Ex-US House Speaker Dennis Hastert recovering from stroke

FILE - In this June 15, 2007 file photo, House Speaker Dennis Hastert, R-Ill., sits for a portrait in his Capitol Hill office. (AP Photo/Susan Walsh, File)


CHICAGO (AP) — Former U.S. House Speaker Dennis Hastert, awaiting sentencing in a hush-money case, had a stroke during the first week of November and has been hospitalized since then, his attorney said Thursday in a statement.

Attorney Tom Green said in a statement that Hastert had a stroke, has been treated for sepsis, a potentially life-threatening complication of infection, and had two back surgeries while in the hospital.

“We are very hopeful that Mr. Hastert will be released from the hospital in the early part of the new year,” Green said. “The family very much desires that during Mr. Hastert’s continued hospitalization his privacy will be respected.”

Hastert was accused in May of evading banking regulations as part of a plan to pay hush money to conceal his “prior misconduct.” Anonymous sources told The Associated Press and other media outlets that Hastert wanted to hide claims that he sexually molested someone decades earlier.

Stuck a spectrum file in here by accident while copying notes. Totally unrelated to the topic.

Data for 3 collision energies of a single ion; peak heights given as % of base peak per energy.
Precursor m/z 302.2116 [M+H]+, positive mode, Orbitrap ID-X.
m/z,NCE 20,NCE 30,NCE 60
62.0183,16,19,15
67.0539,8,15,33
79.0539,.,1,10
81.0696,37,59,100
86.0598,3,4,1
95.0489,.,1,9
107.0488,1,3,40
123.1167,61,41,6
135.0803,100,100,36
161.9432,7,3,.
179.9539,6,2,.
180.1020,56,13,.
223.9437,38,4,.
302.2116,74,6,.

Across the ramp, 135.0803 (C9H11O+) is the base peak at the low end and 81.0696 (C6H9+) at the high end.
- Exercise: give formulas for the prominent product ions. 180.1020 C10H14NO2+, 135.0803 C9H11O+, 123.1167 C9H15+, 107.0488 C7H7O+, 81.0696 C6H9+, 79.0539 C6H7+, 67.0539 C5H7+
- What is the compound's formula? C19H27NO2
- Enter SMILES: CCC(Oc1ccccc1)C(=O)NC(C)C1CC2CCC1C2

The 73-year-old pleaded guilty Oct. 28 to a felony count of evading bank reporting laws in a hush-money scheme. In the written plea agreement, the Illinois Republican directly acknowledged for the first time that he sought to pay someone $3.5 million to hide misconduct by Hastert against that person dating back several decades — about the time the longtime GOP leader was a high school wrestling coach.

In all, Hastert allegedly paid more than $1.7 million to the person, sometimes in lump sums of $100,000 cash. The indictment said the payments stopped after FBI agents first questioned Hastert in December 2014.

The Illinois Republican’s sentencing date is Feb. 29. Prosecutors recommended that he serve no more than six months in prison.

Hastert, who was speaker from 1999 to 2007, was a little-known Illinois lawmaker whose reputation for congeniality helped him ascend the ranks of Congress to become the longest-serving Republican speaker in U.S. history. In January 1999, House Republicans voted for him to succeed Newt Gingrich, who had lost support because of ethics violations and the party’s poor showing in the 1998 midterm election.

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